Hmmm, how does it make me feel? I think that it makes me feel like I'm sparing people from having to hear my bullshit sob story. Depression and anxiety (those asshole little devils) whisper that nobody cares, that nobody wants to hear it. When people ask this question, they don't really want to know. It's a formality, it's just something you say to people. They expect the rote response: "I'm good, how are you?" In fact, I've noticed that many people answer with a robotic, "Good, and you?" Short, not so sweet, tinged with undertones of, "Oh my God, if one more person asks me this today, I will punch myself in the face and show them how I really am."
I can't say with any certainty what most people would feel if I told them the truth. But I've seen the look people get when I only hint at the truth. There's a look, and anyone who suffers from disorders such as mine knows what I mean. It's a look that says, "I don't actually want to know, I don't care how you are. I have my own problems, you psycho, I don't have time for your bullshit, too."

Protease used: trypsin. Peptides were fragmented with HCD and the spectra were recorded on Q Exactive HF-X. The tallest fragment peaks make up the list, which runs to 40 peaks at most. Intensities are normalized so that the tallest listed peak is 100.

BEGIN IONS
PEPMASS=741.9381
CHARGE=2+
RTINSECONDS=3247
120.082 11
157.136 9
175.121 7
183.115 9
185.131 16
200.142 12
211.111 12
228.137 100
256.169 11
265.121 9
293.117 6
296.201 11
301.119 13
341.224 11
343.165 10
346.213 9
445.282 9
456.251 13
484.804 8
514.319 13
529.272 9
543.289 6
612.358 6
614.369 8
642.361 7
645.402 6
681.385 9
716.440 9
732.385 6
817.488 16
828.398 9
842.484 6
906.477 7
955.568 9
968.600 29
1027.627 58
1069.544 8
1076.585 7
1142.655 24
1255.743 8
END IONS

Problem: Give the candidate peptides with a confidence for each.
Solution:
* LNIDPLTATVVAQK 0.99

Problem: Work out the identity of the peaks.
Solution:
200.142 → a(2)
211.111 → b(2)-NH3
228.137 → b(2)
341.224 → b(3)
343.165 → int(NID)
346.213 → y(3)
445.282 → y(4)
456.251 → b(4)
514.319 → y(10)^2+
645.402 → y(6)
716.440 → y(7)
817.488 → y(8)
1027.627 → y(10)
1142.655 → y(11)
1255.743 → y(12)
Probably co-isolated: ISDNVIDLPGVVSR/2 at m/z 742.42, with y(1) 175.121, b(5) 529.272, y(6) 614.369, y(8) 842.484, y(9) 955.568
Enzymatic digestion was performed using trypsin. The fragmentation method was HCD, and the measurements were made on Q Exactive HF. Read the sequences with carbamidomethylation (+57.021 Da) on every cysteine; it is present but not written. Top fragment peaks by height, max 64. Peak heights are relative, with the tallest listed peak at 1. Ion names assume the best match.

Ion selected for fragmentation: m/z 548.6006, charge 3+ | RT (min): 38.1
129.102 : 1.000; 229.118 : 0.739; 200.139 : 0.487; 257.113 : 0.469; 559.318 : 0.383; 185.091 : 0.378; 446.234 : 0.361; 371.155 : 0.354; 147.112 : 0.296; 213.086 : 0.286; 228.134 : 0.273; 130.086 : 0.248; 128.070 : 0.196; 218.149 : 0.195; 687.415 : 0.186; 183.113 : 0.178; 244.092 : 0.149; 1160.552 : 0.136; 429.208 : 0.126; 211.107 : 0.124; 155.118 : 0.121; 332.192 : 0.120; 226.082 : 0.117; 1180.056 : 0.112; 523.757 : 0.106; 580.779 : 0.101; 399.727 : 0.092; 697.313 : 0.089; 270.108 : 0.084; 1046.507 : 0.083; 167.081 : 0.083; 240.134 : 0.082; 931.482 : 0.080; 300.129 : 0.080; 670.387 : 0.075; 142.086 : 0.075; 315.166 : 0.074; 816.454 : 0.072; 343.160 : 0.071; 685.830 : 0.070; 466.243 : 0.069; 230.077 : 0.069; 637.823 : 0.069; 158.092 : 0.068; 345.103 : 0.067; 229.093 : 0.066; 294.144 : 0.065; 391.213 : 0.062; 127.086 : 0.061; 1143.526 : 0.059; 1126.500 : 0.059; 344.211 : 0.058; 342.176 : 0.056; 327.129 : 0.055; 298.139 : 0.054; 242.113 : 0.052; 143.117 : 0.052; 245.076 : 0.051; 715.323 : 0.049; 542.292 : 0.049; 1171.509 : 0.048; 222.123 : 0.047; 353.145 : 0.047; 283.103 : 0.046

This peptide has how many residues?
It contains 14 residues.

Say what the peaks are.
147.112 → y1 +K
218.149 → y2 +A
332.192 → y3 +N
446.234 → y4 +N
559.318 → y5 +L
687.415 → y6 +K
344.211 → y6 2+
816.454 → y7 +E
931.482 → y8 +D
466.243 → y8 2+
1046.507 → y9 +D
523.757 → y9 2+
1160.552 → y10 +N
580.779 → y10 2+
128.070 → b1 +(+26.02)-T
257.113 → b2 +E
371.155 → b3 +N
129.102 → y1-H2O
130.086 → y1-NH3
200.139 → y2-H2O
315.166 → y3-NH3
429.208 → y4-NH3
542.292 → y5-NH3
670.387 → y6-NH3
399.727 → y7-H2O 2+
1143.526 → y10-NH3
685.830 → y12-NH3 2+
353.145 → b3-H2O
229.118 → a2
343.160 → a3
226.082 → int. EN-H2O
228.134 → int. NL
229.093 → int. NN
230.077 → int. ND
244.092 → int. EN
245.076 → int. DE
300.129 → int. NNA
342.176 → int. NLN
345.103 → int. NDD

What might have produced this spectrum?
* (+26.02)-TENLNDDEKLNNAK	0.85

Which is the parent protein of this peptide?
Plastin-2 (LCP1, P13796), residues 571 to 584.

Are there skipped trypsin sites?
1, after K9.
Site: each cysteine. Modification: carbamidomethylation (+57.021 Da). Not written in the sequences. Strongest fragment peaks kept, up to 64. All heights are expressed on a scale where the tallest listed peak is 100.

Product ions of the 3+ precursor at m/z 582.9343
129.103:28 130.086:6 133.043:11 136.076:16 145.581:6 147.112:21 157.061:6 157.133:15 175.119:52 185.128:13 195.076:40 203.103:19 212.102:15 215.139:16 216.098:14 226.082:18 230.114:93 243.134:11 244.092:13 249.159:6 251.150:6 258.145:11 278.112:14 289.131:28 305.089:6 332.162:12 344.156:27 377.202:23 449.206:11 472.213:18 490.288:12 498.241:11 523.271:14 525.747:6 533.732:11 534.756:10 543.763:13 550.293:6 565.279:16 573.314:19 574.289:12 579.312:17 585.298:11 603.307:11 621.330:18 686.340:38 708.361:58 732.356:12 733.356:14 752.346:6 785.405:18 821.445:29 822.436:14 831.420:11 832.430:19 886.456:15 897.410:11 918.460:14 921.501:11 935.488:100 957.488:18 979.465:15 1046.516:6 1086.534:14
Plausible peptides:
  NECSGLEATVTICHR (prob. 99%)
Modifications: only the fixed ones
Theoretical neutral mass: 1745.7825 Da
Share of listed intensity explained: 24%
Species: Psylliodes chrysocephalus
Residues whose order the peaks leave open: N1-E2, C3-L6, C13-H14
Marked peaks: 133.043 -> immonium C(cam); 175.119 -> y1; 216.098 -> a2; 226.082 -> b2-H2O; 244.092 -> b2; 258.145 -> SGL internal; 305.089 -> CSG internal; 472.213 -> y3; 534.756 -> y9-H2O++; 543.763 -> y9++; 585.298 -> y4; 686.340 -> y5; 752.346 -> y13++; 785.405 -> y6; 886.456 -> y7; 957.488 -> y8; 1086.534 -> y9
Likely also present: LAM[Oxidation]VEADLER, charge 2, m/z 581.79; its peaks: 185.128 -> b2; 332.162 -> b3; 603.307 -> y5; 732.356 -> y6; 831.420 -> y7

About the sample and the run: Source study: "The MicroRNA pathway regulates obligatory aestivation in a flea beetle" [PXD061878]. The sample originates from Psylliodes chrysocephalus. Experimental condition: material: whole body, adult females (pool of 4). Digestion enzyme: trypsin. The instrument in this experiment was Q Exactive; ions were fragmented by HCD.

I realize that this attitude may seem melodramatic... and therein lies the rub. I can KNOW that it's silly to fear this reaction while also knowing that of course, I'll see it. Of course, people will look at me differently. Because they don't want to know who I really am, they just want to hear, "Good, and you?"
Adam @89: I'm so sorry for your loss. Remember that depression lies, and it feeds on our grief. Keep away from that chasm, friend... and know that so many of us are here to catch you should you stumble. Reach out anytime, I will respond. Much love to you, and hope for you to find some peace.
Marieke @88: I'm completely flattered that you chose this article on which to leave your first online social media/forum comment. I feared posting this piece so much... I literally wanted to throw up knowing that so many people would read it and see inside my mind when I've spent decades trying to hide from everyone. Ross told me that it would touch people, that it might help people, and though I trust him implicitly, it was hard to believe that anything I had to share would do such a thing.
Thank you so much for taking the time to comment.
*hugs from southern New Mexico*
Uhhh @87: Thank you for reading and taking the time to comment. Ross and I appreciate knowing that this piece has touched people.
When I talk, people ignore me. It’s just the way it is. It’s always been that way. So, I don’t talk. I don’t tell people things anymore. Why would they care about what I have to tell them?